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Arthur Charpentier, ENSAE, PhD in Mathematics (KU Leuven), Fellow of the French Institute of Actuaries, professor at UQàM in Actuarial Science. Former professor-assistant at ENSAE Paritech, associate professor at Ecole Polytechnique and professor assistant in economics at Université de Rennes 1. Arthur is a DZone MVB and is not an employee of DZone and has posted 159 posts at DZone. You can read more from them at their website. View Full User Profile

Non-observable vs. Observable Heterogeneity Factor

10.07.2013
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Recently, in the ACT2040 class (on non-life insurance), we’ve discussed the difference between observable and non-observable heterogeneity in ratemaking (from an economic perspective). To illustrate that point (we will spend more time, later on, discussing observable and non-observable risk factors), we looked at the following simple example. Let  denote the height of a person. Consider the following dataset:
> Davis=read.table(
+ "http://socserv.socsci.mcmaster.ca/jfox/Books/Applied-Regression-2E/datasets/Davis

There is a small typo in the dataset, so let us make manual changes here.

> Davis[12,c(2,3)]=Davis[12,c(3,2)] 

Here, the variable of interest is the height of a given person:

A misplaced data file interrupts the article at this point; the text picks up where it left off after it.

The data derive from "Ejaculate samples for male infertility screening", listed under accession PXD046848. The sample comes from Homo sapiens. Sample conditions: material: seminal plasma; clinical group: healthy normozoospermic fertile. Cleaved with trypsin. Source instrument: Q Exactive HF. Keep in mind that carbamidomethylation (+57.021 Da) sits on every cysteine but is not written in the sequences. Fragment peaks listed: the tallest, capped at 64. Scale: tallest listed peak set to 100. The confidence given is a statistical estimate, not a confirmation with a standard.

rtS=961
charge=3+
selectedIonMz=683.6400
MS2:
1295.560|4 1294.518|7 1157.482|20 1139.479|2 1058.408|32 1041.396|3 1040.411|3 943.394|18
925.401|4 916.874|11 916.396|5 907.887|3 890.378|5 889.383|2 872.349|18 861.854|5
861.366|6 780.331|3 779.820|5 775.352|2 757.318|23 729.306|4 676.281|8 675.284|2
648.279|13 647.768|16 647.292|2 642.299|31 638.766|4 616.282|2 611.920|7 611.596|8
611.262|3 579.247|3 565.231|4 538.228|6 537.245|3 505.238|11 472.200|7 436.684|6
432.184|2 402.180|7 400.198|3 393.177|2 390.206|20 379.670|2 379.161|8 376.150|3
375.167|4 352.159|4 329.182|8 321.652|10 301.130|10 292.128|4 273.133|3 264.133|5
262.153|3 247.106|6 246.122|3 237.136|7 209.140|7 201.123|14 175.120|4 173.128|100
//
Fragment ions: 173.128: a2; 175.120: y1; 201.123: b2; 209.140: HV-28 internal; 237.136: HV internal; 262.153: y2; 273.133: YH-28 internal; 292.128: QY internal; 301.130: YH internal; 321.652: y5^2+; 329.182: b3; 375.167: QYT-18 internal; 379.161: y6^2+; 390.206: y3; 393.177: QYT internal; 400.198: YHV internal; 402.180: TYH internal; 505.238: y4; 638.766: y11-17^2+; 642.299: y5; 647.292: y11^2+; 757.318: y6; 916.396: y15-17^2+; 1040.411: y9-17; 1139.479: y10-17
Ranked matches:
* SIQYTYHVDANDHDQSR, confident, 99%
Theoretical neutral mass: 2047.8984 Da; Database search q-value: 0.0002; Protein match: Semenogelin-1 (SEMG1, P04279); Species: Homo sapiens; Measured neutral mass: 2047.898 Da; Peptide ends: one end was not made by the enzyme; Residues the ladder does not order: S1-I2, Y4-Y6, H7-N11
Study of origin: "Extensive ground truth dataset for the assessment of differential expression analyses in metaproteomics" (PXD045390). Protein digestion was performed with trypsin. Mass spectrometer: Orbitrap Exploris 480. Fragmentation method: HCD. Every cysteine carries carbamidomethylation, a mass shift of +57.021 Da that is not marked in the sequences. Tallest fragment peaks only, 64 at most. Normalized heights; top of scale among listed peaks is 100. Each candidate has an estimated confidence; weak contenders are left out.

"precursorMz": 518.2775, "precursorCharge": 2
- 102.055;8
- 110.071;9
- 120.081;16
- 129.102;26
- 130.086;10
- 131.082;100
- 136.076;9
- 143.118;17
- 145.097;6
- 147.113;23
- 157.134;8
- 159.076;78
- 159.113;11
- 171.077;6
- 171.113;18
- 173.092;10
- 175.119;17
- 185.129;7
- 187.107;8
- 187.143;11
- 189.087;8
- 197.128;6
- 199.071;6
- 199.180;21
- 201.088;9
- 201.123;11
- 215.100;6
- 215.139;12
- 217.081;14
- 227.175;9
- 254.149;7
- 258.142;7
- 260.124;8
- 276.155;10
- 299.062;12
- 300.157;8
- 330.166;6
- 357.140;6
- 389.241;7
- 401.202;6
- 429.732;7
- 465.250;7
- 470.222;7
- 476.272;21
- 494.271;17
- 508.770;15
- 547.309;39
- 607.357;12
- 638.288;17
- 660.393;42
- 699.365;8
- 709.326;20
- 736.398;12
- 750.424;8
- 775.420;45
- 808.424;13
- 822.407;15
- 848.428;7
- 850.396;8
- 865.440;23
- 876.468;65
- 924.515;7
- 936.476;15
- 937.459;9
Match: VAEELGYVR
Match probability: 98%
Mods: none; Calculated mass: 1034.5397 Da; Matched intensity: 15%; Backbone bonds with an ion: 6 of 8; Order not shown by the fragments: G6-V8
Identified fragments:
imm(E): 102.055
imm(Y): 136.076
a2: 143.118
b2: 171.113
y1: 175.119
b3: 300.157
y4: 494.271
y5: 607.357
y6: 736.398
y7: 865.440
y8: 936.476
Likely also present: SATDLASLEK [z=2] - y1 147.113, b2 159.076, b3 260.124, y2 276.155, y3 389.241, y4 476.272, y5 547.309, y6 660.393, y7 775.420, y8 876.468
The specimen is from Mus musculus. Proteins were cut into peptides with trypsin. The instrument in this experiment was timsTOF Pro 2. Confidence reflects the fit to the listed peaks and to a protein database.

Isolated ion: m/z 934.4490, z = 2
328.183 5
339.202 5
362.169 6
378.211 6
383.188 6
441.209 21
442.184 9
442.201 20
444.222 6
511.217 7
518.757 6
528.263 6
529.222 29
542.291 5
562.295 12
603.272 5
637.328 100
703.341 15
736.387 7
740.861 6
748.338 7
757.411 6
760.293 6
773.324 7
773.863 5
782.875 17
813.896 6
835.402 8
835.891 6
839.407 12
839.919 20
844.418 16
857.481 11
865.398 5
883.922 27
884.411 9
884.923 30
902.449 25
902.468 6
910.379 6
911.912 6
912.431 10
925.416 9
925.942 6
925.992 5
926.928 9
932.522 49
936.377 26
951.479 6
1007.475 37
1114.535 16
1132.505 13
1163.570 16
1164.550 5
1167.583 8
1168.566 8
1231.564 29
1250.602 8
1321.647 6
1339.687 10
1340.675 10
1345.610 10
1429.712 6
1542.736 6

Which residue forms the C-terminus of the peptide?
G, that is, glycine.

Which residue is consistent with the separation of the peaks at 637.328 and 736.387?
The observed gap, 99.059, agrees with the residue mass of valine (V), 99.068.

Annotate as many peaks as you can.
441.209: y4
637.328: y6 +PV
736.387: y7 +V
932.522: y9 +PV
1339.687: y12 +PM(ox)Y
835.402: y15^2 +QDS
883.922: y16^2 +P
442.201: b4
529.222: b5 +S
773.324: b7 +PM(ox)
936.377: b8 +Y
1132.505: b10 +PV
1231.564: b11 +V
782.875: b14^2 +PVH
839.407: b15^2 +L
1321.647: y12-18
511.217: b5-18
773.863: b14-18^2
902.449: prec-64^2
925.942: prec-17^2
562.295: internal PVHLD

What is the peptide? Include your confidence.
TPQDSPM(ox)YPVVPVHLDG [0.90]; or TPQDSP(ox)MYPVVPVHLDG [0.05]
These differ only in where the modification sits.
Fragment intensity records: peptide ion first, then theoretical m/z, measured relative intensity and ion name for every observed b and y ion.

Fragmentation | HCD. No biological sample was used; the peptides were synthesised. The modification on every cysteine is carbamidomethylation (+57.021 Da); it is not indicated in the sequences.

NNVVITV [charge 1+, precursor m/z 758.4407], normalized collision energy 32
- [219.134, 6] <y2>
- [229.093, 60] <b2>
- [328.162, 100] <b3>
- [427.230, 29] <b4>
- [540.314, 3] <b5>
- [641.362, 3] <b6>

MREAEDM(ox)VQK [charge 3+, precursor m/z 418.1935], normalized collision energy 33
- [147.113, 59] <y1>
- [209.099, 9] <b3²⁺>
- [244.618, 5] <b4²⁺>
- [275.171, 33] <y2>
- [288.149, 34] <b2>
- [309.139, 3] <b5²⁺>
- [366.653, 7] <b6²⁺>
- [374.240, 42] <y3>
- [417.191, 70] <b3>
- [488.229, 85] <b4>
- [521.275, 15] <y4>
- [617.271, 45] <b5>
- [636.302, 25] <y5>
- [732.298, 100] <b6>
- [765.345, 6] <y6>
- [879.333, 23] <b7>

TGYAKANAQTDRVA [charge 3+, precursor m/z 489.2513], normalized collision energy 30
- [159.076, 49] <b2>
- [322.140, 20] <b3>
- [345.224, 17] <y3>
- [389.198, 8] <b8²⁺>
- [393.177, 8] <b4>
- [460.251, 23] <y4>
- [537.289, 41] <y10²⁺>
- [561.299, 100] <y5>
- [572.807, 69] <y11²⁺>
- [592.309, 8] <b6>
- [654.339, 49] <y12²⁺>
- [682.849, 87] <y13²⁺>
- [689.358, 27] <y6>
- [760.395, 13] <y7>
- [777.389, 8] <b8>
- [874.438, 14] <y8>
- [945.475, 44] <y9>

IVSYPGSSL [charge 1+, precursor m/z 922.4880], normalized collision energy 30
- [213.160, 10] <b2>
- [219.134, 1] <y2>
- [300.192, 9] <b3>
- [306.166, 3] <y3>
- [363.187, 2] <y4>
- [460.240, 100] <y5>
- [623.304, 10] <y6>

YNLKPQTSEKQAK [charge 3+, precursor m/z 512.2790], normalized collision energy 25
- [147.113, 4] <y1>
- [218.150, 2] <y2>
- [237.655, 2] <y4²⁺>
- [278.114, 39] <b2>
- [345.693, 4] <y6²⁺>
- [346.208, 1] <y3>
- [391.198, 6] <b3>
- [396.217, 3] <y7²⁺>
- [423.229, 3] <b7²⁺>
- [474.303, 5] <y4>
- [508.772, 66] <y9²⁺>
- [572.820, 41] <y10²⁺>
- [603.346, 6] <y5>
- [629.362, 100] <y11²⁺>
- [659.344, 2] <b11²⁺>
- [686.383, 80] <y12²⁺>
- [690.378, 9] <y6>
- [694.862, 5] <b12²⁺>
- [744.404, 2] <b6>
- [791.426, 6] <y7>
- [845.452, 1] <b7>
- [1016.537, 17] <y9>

> X=Davis$height 

If we look at the histogram, we have:

> hist(X,col="light green", border="white",proba=TRUE,xlab="",main="")

Can we assume that we have a Gaussian distribution?

Maybe not … here, if we fit a Gaussian distribution, plot it, and add a kernel based estimator, we get:

> (param <- fitdistr(X,"normal")$estimate) 
> f1 <- function(x) dnorm(x,param[1],param[2]) 
> x=seq(100,210,by=.2) 
> lines(x,f1(x),lty=2,col="red") 
> lines(density(X))

If you look at that black line, you might think of a mixture, something like:

(using standard mixture notations). Mixtures are obtained when we have a non-observable heterogeneity factor: with probability , we have a random variable  (call it type [1]), and with probability , a random variable  (call it type [2]). So far, nothing new. And we can fit such a mixture distribution, such as:

> library(mixtools) 
> mix <- normalmixEM(X)
 number of iterations= 335 
> (param12 <- c(mix$lambda[1],mix$mu,mix$sigma)) 
[1] 0.4002202 178.4997298 165.2703616 6.3561363 5.9460023

If we plot that mixture of two Gaussian distributions, we get:

> f2 <- function(x){ param12[1]*dnorm(x,param12[2],param12[4])
+ (1-param12[1])*dnorm(x,param12[3],param12[5]) }
> lines(x,f2(x),lwd=2, col="red") lines(density(X))


Not bad. Actually, we can try to maximize the likelihood with our own codes:

> logdf <- function(x,parameter){
+ p <- parameter[1]
+ m1 <- parameter[2]
+ s1 <- parameter[4]
+ m2 <- parameter[3]
+ s2 <- parameter[5]
+ return(log(p*dnorm(x,m1,s1)+(1-p)*dnorm(x,m2,s2)))
+ }
> logL <- function(parameter) -sum(logdf(X,parameter))
> Amat <- matrix(c(1,-1,0,0,0,0,
+ 0,0,0,0,1,0,0,0,0,0,0,0,0,1), 4, 5)
> bvec <- c(0,-1,0,0)
> constrOptim(c(.5,160,180,10,10), logL, NULL, ui = Amat, ci = bvec)$par

[1]   0.5996263 165.2690084 178.4991624   5.9447675   6.3564746

Here, we include some constraints, to insurance that the probability belongs to the unit interval, and that the variance parameters remain positive. Note that we have something close to the previous output.

Published at DZone with permission of Arthur Charpentier, author and DZone MVB. (source)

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